Jose Mourinho has come under intense scrutiny but Man Utd’s improvement under his leadership should encourage the club’s supporters.
Everything finally came together for Mourinho and Manchester United on Wednesday night, even if the boss wasn’t in the dug out to see it. The display against West Ham was a throwback to the attacking, fast-paced football United fans had become accustomed to before David Moyes and Louis van Gaal were given the keys to the manager’s office.
United’s display, though, was not a one-off. At Old Trafford, they have played in a similar manner on numerous occasions when their good work was undone by profligate finishing. In securing a place in the EFL Cup semi-final, the Red Devils finally showed the ruthlessness that has been missing.
Mourinho was delighted to see his side rewarded with goals, but the manager was not panicking, and nor should anyone else. Following their poorest start to the season since 1990-91, in terms of points at least, questions have already been asked whether the Portuguese was the right man for the job. In the six months since he was appointed to what was a desperately difficult job, Mourinho has shown enough to earn the trust of his board and the United supporters.
Fewer points, far more style
United have been playing on the front foot since the start of the season, and Mourinho is known to be far less concerned about United’s attacking deficiencies than their defensive frailties. Compared to the dull, regimented, side-to-side football Van Gaal inflicted upon United fans, and the hopeless leadership of Moyes, what United are currently serving up is a vast improvement.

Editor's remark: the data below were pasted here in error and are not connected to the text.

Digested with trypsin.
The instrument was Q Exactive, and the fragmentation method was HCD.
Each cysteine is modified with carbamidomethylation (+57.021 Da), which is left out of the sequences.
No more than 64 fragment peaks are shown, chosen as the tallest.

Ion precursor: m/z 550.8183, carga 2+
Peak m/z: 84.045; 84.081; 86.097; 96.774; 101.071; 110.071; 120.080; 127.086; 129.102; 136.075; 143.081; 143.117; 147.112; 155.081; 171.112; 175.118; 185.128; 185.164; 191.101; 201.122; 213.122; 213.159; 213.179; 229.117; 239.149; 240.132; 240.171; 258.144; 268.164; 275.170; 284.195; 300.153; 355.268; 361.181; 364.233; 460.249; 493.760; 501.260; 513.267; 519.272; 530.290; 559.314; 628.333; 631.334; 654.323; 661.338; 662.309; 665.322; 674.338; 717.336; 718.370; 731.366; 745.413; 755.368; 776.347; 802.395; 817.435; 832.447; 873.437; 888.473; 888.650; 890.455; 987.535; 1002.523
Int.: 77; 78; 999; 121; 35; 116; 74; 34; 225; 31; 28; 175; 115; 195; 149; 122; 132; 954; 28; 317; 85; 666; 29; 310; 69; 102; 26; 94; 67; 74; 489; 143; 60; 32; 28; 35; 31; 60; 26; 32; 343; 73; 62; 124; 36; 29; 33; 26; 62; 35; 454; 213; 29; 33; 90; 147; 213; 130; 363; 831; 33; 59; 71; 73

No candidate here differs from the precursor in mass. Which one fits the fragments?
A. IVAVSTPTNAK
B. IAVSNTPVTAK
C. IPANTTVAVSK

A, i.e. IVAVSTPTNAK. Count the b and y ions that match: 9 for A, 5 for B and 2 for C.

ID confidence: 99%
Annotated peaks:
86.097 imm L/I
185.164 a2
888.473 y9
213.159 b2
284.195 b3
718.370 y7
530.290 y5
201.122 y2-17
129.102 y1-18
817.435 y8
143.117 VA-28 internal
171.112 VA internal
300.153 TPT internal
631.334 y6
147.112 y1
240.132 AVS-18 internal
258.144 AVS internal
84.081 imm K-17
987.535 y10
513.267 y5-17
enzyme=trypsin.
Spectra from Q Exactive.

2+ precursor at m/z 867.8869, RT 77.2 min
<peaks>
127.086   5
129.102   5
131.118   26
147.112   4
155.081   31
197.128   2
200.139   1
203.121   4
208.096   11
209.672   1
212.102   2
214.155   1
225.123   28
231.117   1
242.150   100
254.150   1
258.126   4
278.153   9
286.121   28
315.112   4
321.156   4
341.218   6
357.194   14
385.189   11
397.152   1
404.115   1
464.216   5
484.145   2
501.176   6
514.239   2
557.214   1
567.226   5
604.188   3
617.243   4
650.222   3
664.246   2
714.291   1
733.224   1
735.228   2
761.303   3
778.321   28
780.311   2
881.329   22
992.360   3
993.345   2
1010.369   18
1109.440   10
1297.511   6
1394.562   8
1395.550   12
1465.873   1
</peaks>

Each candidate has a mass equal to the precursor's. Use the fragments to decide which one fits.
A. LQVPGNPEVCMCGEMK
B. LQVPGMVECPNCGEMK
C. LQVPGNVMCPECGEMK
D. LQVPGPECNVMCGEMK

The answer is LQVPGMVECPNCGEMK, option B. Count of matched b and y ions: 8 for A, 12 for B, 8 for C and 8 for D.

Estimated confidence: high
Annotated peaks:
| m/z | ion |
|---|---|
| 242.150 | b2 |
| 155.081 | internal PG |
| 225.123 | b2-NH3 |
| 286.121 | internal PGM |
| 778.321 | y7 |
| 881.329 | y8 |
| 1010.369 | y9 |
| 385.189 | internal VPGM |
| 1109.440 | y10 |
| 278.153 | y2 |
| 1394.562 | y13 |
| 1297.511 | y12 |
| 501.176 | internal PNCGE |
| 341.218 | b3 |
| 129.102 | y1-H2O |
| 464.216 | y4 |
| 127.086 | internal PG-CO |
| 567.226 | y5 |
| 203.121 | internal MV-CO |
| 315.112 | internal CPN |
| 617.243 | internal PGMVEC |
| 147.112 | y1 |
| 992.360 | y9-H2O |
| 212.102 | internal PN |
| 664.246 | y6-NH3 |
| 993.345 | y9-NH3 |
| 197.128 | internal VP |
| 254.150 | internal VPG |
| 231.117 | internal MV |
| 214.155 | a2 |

Aside from anecdotal evidence from match-going reds, the stats back up that statement. United have had an average of 17 shots per game this season (fourth highest in the Premier League) in comparison to 11 last term – 15th in the division. At home, they perform even better compared to their rivals, with only Liverpool having more shots overall and more shots on target in front of their home fans.
It was said so often last season that United fans would accept mixed results so long as the performances matched the style so often associated with the club down the years. The season so far has tested those claims, but at Old Trafford, the majority are content with the progress they are witnessing.
A lot of negativity in press towards mourinho but as a fan I'm enjoying the football again if not the results but they will come.Up the reds
— MATTYREDMAN (@mattyredman) November 28, 2016
Oh and as has been the case even in all the draws, so much better than the Football of the last few years. Just took the chances today.
— Karate Jesus (@KarateJesus44) November 30, 2016
As frustrating as the results are, it's miles better than the last few years. They need to start rewarding themselves though. #mufc
— Chris Wood (@ChrisMUFC08) November 27, 2016
Searching for the right formula
One of the accusations so often levelled against Mourinho is that he doesn’t know his best XI. Given we are only a third of the way into his debut season, is that really surprising?
Mourinho has chopped and changed, not for the sake of it, but because usually, the players trusted to perform have failed to do so. The players should take the blame for that.
The Portuguese has very high standards and a low tolerance for those who fail to meet them. When offered a place in Mourinho’s XI, too many United players have failed to justify why they should keep it. Some have performed to the expected level, and the rewards have followed for the likes of Antonio Valencia, Juan Mata, Ander Herrera and Zlatan Ibrahimovic.